Imam Sadiq (a) has mentioned the following in a tradition: 'How many a poor people who might be more extravagant than the wealthy! It was asked of him: How can this be so? Imam Sadiq (a) replied: The wealthy individual spends out of what he has but the poverty stricken individual spends beyond his financial position.'[4]

Waste (Tabdheer)

As was said, the meaning of the word Israaf in Islam does not pertain to financial aspects of eating or clothing for if it did, it would be called Tabdheer instead.

Tabrasi has mentioned the following in this regards: 'Tabdheer is the spread of wealth in the way of waste (israaf). Tabdheer includes the spoiling, corruption, and waste of financial resources but if money is spent in a certain way (even if it is not that much) for improving something, this cannot be considered as Tabdheer.'[5]

According to Tabrasi's definition of Tabdheer, it is clear that Tabdheer is the foundation of Israaf. Israaf contains a much more comprehensive meaning for waste and extravagance in wealth. For example, Israaf can mean excess spending in giving charity while Tabdheer cannot be used in these cases. Tabdheer is used in matters where there is waste and extravagance in matters of food, and when wealth is simply wasted without rhyme or reason. In other words, it can be said that every Tabdheer is Israaf but not every Israaf can be considered as Tabdheer. Imam Sadiq (a) has mentioned the following in a tradition: 'انّ التبذیر من الأسراف'[6], which means that Tabdheer is a form of Israaf. Israaf has various branches, of which Tabdheer is one of them.

Therefore, in matters related to economics, the meaning of Israaf is not that much different than that of Tabdheer. In distinguishing between these two terms, it can be said that considering what semanticists say about Tabdheer, what is meant by it is the spoiling and destruction of wealth and doesn't cover excessiveness in personal expenses and charity. This is while Israaf is much more comprehensive in scope and includes excess in personal and family expenditures, as well as non obligatory charity.[7]

Imam Sadiq (a) and His Teachings on Moderation

When Imam Sadiq (a) was reciting the following verse: 'Those who, when spending, are neither wasteful nor tightfisted, and moderation lies between these [extremes].'[8], he picked up a handful of small stones and while holding his fist closed, said: This is the rigidness which God (awj) has mentioned in his book. He then picked up another handful and opening his fist, dropped them all. At this point he said: This is israaf. He then picked up another handful and poured out a portion while holding onto another portion of it. He then said: This is the middle limit.[9]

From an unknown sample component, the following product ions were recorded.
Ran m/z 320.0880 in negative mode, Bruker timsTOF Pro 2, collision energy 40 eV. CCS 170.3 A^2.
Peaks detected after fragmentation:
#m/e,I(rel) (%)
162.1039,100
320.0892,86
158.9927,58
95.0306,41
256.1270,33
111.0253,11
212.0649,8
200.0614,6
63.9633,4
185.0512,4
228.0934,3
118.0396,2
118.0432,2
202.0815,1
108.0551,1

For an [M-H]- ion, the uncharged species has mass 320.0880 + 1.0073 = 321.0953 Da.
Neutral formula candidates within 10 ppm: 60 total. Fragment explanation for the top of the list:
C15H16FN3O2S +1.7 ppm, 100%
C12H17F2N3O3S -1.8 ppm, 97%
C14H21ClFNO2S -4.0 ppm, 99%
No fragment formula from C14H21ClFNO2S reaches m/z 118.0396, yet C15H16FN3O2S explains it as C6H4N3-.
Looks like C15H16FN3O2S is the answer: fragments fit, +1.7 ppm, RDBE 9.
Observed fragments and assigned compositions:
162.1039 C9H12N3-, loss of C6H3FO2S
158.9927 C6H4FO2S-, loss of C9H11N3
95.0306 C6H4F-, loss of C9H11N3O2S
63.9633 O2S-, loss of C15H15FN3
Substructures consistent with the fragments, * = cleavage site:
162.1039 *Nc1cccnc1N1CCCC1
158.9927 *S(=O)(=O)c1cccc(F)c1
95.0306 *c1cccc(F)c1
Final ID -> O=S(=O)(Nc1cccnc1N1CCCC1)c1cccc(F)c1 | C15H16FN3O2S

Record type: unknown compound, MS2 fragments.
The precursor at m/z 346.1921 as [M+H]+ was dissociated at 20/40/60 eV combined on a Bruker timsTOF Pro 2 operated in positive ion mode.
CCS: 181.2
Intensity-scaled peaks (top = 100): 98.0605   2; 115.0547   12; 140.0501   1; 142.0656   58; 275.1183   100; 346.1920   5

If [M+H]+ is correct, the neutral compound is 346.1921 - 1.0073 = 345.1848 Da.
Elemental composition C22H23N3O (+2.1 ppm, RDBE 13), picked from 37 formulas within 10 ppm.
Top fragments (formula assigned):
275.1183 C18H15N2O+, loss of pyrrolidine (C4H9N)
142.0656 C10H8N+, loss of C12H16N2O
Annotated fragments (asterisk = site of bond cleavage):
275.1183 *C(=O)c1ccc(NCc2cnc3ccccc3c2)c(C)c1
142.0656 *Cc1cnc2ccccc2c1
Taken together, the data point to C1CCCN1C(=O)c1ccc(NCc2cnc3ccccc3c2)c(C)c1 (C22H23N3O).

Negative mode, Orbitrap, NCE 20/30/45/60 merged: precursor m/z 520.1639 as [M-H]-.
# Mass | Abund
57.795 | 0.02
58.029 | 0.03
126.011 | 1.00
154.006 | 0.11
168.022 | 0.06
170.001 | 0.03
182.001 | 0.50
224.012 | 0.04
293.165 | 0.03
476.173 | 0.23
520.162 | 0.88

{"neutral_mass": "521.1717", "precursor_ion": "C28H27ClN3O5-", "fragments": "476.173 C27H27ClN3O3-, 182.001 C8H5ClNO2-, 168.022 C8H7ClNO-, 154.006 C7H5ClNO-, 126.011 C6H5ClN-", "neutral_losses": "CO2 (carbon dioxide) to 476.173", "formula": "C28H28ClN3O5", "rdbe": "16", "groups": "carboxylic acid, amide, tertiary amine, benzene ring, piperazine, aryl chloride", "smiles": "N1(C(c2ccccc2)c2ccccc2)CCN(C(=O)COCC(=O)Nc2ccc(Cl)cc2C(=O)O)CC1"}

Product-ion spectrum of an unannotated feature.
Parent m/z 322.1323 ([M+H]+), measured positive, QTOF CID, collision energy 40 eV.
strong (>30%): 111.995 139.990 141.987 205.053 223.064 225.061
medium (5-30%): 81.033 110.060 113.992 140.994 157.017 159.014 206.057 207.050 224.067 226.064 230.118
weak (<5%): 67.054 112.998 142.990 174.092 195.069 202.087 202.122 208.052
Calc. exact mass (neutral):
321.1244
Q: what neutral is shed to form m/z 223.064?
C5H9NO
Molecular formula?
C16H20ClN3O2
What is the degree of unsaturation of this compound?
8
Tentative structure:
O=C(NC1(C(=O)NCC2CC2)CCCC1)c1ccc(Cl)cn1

The Behavior of the Brothers of Satan

Those who do israaf are considered as the brothers of Satan; these individuals showcase various types of behavior in different times and circumstances. Those who do israaf on purpose and with full knowledge are considered as being one with Satan. An individual who wastes in regards to the public treasury, his life, and his day to day expenditures with full knowledge and awareness is considered as being far from the reality of religion and he cannot be considered as being on the straight path (the Sirat al-Mustaqim). The Quran has mentioned: 'وَ آتِ ذَا الْقُرْبى حَقَّهُ وَ الْمِسْکِینَ وَ ابْنَ السَّبِیلِ وَ لا تُبَذِّرْ تَبْذِیراً، إِنَّ الْمُبَذِّرِینَ کانُوا إِخْوانَ الشَّیاطِینِ وَ کانَ الشَّیطانُ لِرَبِّهِ کَفُوراً', which means: Give the relatives their [due] right, and the needy and the traveller [as well], but do not squander wastefully. Indeed the wasteful are brothers of satans, and Satan is ungrateful to his Lord.[10]

In the aforementioned verses, the doers of israaf are considered as being the brothers of Satan and of being one with him. This issue has been explained in a tradition by Imam Sadiq (a), where the Imam (a) said: Luqman said to his son: There exist three signs in the doer of israaf: he buys what is not (appropriate) for him (meaning what is beyond his position and status), he wears what is not for him (doesn't suit him), and eats what is not for him (doesn't match his status)."[11]

The Harms of Israaf for the individual

1- Physical harm to the body: exceeding the limits in eating and drinking bring great harm to the body. According to physicians today, overeating and drinking too much are one of the main causes of various illnesses and diseases. This is something which was emphasized by the Imams (a) many centuries ago. The Quran also warns the believers against israaf in eating and drinking: 'کُلُوا وَ اشْرَبُوا وَ لا تُسْرِفُوا، إِنَّهُ لا یحِبُّ الْمُسْرِفِین', which means: '... eat and drink, but do not waste; indeed He does not like the wasteful.'[12]